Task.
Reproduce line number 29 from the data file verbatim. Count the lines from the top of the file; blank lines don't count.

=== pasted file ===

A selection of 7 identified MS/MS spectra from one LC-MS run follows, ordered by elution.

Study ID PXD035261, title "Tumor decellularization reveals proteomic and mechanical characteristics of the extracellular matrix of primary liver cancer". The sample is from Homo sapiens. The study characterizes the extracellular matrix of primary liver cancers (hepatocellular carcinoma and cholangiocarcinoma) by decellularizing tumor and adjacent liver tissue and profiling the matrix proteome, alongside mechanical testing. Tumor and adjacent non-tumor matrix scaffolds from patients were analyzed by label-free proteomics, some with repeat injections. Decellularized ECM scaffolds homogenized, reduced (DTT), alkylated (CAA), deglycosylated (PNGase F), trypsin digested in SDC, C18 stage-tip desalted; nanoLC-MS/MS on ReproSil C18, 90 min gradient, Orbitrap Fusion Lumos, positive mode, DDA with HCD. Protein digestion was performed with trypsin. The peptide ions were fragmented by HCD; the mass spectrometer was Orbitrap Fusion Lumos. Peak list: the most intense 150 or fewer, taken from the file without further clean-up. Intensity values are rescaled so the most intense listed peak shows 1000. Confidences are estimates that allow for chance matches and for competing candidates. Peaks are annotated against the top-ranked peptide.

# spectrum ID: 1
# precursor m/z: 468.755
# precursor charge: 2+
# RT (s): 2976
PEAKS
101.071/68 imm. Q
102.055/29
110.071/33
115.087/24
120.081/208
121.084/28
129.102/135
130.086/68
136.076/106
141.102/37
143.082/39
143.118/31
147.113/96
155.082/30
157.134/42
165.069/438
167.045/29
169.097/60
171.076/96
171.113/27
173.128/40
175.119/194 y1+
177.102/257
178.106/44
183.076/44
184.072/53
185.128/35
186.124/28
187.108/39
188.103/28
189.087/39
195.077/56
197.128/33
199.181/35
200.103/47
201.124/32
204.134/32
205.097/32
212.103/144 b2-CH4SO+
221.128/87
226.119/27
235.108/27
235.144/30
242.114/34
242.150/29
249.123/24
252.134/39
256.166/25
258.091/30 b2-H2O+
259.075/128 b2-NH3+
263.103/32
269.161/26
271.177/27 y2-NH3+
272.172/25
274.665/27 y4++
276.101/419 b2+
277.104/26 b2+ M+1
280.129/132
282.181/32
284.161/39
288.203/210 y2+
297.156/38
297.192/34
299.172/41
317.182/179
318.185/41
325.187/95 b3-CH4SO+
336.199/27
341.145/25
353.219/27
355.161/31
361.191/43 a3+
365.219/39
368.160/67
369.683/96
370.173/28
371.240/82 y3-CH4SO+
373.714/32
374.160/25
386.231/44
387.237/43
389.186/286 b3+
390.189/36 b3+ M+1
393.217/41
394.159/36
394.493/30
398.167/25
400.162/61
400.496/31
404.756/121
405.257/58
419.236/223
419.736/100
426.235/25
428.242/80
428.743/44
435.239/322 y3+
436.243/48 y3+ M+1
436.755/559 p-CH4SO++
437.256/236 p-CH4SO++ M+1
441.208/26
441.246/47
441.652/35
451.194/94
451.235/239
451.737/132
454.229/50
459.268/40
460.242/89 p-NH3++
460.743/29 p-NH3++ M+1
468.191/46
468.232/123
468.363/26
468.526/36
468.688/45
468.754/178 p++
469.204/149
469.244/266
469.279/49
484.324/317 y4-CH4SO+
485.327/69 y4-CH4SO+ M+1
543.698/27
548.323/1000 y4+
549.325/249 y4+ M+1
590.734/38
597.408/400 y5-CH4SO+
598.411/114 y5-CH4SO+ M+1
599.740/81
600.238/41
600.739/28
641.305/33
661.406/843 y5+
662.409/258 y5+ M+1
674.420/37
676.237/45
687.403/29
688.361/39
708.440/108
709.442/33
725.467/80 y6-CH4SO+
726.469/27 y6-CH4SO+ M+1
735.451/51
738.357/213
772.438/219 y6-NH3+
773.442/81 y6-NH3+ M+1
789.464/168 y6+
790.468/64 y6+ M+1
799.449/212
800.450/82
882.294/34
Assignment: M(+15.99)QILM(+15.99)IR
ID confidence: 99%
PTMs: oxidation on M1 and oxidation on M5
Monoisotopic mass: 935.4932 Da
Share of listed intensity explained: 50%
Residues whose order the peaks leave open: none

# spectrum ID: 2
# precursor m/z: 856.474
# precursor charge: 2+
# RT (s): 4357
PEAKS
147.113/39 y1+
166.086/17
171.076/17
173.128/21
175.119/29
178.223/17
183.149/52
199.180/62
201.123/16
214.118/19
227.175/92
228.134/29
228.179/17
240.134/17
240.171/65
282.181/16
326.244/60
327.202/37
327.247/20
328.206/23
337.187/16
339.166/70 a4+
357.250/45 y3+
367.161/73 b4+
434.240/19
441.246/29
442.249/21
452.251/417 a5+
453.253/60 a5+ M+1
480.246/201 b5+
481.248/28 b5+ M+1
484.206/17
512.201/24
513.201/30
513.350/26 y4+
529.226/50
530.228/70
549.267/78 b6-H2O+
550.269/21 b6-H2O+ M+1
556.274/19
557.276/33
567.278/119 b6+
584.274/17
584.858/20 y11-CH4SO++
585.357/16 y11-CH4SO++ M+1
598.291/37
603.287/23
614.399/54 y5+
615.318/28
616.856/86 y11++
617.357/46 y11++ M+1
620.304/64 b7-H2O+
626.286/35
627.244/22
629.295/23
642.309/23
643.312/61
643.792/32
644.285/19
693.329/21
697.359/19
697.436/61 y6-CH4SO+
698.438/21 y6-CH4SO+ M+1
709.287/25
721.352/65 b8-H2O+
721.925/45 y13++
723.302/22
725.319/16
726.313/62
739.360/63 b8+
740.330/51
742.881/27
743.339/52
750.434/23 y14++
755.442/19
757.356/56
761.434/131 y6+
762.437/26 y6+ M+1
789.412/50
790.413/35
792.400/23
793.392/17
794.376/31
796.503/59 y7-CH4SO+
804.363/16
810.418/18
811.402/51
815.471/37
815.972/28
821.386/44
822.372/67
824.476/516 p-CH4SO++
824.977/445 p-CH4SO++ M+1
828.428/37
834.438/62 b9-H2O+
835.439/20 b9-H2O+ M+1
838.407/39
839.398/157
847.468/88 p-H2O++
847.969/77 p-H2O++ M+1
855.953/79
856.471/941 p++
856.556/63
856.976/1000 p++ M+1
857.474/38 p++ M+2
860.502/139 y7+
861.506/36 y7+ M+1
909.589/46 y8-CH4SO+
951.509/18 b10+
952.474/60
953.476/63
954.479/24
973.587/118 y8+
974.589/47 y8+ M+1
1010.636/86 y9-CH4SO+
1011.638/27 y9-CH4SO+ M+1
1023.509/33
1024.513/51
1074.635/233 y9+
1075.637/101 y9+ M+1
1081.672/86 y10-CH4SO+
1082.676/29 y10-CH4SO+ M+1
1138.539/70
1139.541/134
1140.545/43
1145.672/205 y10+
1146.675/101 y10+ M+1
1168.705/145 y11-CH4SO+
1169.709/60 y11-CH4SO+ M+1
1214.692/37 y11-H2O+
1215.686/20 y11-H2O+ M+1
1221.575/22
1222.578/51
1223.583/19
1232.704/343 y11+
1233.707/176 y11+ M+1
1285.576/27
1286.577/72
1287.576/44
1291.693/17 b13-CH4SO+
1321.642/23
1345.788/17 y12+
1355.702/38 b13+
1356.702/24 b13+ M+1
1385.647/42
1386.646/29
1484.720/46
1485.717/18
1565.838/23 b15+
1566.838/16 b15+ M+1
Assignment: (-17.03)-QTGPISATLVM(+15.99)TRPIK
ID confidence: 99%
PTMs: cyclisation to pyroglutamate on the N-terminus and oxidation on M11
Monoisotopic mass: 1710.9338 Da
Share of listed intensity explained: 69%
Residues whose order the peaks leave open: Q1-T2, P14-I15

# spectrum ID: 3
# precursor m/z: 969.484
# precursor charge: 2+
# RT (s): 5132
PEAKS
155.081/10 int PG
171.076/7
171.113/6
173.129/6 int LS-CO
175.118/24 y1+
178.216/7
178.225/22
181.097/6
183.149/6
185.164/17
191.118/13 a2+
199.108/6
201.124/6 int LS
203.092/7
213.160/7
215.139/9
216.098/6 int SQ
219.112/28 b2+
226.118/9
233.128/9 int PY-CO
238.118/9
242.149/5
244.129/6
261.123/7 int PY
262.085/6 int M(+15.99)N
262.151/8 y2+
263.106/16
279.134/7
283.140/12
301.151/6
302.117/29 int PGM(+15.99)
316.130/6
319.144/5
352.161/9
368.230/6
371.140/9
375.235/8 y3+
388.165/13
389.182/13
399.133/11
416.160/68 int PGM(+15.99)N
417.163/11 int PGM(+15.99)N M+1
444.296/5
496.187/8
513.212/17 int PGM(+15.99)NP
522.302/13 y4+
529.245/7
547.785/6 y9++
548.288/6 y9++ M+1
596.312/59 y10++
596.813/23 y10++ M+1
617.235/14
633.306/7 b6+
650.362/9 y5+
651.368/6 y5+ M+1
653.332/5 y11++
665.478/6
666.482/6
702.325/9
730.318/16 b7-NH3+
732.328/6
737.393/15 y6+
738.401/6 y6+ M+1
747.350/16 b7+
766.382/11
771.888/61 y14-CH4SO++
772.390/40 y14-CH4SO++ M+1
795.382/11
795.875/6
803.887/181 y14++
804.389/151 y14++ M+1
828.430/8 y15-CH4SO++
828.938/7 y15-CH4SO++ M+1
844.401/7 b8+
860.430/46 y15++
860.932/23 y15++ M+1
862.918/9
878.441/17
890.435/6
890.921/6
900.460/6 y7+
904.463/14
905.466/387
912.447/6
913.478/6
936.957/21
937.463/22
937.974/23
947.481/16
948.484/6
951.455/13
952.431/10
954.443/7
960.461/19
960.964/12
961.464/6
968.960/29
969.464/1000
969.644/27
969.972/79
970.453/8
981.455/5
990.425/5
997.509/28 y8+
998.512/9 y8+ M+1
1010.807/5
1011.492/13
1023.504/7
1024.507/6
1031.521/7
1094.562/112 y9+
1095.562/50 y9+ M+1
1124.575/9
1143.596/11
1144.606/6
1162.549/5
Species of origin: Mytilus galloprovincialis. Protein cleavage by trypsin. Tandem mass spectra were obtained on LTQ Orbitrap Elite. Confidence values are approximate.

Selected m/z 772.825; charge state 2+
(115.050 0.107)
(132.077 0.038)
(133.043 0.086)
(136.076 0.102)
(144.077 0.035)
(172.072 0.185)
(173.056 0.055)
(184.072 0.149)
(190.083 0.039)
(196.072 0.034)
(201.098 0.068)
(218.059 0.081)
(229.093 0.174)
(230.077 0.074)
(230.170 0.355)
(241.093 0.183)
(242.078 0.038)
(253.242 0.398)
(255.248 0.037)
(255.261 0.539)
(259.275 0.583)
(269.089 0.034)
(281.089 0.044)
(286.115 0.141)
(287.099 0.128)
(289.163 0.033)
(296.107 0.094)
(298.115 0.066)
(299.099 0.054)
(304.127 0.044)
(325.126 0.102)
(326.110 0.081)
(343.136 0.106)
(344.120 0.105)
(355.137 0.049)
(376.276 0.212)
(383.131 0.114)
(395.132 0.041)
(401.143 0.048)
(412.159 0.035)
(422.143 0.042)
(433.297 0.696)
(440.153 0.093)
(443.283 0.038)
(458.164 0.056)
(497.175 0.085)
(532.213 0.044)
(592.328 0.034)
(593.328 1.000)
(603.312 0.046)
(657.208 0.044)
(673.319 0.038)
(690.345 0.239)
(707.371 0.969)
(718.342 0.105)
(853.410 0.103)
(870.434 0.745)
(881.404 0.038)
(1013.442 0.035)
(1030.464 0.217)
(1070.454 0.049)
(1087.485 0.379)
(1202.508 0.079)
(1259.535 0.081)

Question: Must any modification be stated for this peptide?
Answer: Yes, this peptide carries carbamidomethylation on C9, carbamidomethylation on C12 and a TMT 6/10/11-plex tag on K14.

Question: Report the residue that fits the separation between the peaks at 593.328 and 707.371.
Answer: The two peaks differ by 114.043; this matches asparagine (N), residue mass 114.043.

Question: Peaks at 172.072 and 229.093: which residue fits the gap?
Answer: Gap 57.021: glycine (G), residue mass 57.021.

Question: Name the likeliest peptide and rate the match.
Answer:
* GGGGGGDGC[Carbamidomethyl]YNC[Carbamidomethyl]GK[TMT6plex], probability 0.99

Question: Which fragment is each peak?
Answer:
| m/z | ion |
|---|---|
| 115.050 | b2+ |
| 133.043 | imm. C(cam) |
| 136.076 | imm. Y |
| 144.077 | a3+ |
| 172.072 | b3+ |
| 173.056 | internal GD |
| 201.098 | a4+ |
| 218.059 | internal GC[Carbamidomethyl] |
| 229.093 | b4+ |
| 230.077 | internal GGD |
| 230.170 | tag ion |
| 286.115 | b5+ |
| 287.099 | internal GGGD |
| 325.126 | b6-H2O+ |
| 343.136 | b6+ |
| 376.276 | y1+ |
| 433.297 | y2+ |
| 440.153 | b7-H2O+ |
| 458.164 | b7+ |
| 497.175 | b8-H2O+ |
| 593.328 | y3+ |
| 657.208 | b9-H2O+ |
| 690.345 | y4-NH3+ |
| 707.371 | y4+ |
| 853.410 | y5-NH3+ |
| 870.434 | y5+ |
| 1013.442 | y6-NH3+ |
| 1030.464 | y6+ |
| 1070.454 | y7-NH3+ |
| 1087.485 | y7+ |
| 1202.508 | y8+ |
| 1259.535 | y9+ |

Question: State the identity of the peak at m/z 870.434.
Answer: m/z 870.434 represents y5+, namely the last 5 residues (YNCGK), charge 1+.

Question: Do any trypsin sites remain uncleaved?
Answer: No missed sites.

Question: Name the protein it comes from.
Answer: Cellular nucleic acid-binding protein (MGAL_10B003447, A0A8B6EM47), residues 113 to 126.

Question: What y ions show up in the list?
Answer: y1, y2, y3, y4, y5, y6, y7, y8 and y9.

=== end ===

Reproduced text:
175.119/194 y1+